Have broken relationships (divorced)
Seek sexual gratification that may be viewed as immoral or
would be considered unacceptable by wives or girlfriends
 Sexual gratification without commitment
 Curiosity about sex or sexual acts - want to have sex with
someone who has a specific body type, age, or race–
ethnicity
 Sexually dissatisfied with current relationship
Social Problems: A Down-To-Earth Approach, Tenth Edition by James M. Henslin
©2011 Pearson Education, Inc. All rights reserved
• Elizabeth Bernstein (2001)
 Studied the customers of prostitutes and found that some
men find emotional connections with prostitutes
• Prostitution as a way of controlling sexual behavior
 Functionalists argue that, by meeting needs, prostitution
functions as a form of social control over sexual
behavior
 Sadists: achieve sexual gratification by inflicting pain on
others
 Masochists: Having others inflict pain on them
• Most johns are “regular” married, middle-aged men
Social Problems: A Down-To-Earth Approach, Tenth Edition by James M. Henslin
©2011 Pearson Education, Inc. All rights reserved
• Functionalists stress: When people demand
a service not supplied by legitimate sources,
hidden, or “subterranean,” sources will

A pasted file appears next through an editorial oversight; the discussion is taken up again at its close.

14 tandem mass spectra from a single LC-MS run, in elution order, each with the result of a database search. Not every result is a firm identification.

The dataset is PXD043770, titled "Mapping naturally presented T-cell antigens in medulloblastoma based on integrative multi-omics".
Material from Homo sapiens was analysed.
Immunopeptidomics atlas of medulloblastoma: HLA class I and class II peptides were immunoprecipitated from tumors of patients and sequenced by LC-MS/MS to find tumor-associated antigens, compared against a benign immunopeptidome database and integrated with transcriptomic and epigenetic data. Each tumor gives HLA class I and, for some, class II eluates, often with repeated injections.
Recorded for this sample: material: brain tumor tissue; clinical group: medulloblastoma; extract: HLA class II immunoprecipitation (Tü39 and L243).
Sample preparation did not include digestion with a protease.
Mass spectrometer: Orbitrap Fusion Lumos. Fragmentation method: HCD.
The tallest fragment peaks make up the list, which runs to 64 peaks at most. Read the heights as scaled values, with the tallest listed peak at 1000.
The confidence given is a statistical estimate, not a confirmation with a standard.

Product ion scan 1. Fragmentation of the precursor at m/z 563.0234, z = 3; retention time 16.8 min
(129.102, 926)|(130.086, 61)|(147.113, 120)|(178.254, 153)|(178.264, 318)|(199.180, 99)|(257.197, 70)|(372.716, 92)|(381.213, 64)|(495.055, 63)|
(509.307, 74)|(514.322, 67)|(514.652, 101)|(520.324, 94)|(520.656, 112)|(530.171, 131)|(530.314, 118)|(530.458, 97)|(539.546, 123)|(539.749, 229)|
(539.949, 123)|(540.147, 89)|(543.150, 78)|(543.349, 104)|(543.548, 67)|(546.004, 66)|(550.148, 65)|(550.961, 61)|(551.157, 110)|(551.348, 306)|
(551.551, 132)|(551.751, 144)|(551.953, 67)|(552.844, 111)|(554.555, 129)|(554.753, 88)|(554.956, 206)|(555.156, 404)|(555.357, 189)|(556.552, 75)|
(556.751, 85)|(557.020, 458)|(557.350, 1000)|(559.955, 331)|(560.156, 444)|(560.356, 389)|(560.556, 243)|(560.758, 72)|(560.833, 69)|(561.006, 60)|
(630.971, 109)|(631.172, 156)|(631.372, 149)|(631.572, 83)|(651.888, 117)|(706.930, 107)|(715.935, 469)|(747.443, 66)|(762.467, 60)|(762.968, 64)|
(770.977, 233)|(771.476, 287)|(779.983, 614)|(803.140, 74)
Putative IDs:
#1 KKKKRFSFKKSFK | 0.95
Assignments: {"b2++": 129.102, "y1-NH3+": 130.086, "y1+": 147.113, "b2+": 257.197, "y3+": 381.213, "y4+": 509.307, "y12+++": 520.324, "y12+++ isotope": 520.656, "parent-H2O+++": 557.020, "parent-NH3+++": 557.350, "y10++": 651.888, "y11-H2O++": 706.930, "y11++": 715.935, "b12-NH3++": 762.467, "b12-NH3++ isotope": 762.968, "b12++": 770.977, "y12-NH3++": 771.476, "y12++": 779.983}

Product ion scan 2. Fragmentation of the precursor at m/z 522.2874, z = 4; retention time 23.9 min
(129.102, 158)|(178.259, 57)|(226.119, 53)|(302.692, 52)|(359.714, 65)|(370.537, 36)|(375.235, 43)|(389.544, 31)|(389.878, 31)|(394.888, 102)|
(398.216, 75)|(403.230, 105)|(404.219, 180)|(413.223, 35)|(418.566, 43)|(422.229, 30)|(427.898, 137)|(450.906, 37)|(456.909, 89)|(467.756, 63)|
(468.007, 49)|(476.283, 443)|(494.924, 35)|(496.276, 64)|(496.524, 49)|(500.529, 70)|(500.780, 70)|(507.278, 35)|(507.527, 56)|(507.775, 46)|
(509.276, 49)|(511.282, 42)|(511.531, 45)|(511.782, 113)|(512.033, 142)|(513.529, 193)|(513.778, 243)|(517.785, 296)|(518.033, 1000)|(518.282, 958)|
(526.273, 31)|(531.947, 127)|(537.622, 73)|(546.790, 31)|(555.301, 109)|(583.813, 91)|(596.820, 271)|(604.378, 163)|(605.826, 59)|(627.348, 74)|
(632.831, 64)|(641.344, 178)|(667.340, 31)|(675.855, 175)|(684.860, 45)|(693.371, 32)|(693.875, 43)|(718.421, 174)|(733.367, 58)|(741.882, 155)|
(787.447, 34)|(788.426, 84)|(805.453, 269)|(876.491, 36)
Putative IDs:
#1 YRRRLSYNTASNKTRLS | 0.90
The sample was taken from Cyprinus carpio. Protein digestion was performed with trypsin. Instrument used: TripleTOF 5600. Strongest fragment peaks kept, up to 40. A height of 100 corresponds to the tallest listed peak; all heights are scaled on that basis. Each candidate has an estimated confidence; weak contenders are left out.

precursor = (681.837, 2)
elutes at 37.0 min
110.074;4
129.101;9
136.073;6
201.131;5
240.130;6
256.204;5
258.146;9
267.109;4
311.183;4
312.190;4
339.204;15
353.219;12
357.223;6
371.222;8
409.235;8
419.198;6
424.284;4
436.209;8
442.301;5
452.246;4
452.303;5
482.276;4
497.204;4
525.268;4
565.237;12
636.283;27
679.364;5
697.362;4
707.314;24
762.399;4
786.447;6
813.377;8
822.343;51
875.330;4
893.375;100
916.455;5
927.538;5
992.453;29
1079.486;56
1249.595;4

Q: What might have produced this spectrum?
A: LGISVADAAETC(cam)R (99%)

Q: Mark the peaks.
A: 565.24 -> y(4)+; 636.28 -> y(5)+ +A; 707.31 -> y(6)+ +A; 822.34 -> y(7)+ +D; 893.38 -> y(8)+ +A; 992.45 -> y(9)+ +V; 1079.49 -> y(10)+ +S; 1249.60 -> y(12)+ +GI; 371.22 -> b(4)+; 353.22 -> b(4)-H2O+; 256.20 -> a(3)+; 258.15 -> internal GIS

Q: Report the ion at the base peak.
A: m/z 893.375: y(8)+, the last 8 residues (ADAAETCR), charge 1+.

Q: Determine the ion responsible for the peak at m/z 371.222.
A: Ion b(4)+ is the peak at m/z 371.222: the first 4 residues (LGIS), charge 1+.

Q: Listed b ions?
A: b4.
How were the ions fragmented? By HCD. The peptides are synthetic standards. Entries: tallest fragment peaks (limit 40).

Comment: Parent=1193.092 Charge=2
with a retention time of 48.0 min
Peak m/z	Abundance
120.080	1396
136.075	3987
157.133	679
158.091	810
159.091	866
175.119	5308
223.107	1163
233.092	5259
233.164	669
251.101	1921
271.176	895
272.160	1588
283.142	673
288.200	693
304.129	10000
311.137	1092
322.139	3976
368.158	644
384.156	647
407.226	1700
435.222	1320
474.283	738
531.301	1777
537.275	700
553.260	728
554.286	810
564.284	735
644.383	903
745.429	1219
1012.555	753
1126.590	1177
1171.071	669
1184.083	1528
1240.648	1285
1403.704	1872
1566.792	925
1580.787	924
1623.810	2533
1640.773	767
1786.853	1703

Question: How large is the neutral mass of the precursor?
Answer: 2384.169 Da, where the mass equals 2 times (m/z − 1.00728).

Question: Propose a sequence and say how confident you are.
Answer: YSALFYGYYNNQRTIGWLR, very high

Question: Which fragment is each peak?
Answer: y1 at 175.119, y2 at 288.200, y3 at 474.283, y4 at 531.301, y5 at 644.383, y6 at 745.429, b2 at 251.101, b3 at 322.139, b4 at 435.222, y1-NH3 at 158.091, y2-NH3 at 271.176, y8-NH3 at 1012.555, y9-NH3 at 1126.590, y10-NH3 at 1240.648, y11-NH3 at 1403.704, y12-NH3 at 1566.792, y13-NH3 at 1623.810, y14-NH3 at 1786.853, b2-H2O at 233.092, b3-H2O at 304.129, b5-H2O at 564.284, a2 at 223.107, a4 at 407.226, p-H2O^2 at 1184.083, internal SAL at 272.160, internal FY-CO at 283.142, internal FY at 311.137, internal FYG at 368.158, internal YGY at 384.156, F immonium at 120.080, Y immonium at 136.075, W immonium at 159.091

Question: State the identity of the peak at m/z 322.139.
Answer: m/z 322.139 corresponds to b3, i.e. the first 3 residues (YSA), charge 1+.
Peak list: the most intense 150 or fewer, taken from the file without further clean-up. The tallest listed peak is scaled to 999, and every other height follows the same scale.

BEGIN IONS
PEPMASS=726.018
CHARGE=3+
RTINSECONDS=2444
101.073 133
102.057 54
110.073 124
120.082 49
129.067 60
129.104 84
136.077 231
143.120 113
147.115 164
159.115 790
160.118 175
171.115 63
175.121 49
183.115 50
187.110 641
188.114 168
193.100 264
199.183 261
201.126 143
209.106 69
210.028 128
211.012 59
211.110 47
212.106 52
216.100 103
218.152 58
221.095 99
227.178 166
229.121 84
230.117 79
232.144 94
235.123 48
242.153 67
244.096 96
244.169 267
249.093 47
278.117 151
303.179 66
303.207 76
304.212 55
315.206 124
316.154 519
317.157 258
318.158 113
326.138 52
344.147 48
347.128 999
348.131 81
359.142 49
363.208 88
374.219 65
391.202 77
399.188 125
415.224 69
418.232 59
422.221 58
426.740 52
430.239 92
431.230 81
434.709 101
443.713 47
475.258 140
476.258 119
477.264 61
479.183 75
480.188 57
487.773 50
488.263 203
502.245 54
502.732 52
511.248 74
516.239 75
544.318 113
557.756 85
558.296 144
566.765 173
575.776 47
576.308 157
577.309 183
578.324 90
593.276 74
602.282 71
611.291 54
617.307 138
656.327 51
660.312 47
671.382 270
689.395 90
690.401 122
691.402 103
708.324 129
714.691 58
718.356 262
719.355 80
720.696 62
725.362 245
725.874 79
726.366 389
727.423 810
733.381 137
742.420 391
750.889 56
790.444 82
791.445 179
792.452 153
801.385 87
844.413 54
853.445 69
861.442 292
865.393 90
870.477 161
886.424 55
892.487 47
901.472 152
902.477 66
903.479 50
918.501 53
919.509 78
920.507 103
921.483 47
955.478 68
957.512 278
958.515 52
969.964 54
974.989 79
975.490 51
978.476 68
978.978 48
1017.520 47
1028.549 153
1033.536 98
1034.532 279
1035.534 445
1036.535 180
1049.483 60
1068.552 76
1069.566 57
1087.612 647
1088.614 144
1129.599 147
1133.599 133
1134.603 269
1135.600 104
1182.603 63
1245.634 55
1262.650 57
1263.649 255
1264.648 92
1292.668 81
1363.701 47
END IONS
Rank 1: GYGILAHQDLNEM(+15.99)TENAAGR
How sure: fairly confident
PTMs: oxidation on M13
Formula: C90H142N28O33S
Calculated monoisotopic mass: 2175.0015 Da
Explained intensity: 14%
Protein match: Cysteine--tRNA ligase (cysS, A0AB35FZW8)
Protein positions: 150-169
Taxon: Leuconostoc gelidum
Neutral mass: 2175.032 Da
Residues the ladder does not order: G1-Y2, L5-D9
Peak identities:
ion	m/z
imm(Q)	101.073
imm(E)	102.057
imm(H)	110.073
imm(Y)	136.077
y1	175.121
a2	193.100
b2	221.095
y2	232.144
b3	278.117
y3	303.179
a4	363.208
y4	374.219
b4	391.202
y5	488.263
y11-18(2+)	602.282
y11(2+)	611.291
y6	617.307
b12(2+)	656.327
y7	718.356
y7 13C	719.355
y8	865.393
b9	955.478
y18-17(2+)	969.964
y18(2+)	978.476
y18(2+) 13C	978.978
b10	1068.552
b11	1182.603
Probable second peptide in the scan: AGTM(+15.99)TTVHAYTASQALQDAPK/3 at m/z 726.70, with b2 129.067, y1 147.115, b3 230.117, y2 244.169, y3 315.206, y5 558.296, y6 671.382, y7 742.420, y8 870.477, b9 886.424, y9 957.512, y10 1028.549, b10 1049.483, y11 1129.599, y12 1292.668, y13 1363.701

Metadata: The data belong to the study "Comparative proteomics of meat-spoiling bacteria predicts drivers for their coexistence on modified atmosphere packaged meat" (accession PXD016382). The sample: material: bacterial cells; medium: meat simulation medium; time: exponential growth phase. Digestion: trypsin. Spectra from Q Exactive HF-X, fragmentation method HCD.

develop to meet the need
• Underground channeling of illegitimate
services is called a black market, built on
symbiosis: a mutually beneficial
relationship
Social Problems: A Down-To-Earth Approach, Tenth Edition by James M. Henslin
©2011 Pearson Education, Inc. All rights reserved
The Conflict/Feminist
Perspective
Feminists point out that prostitution is just one
of the many ways that men exploit and
degrade women
 Some men use prostitutes as objects for their own
pleasure, other men (pimps, clients, and police “on
the take”) exploit prostitutes for profit
Social Problems: A Down-To-Earth Approach, Tenth Edition by James M. Henslin
©2011 Pearson Education, Inc. All rights reserved
Research on Prostitution
Types of prostitutes
 Call Girls, the elite
 Convention prostitutes specialize in conventions
 Apartment prostitutes set up a “business” while their
husbands are away at work
 Stag party workers serve all-male parties
 Hotel prostitutes work out of a hotel and share their fees
 House prostitutes work in a “whorehouse”
 Bar girls, also known as “B-girls,” wait in bars
 Streetwalkers, lowest status among prostitutes and are most
frequently arrested
 Parking lot lizards, frequent truck stops
 Male prostitutes who service women are known as “gigolos”
Social Problems: A Down-To-Earth Approach, Tenth Edition by James M. Henslin
©2011 Pearson Education, Inc. All rights reserved
Becoming A Prostitute
• Researchers typically focus on streetwalkers
 Means most research comes from poor women
who have been arrested
• Simplest answer to why someone becomes a
prostitute is money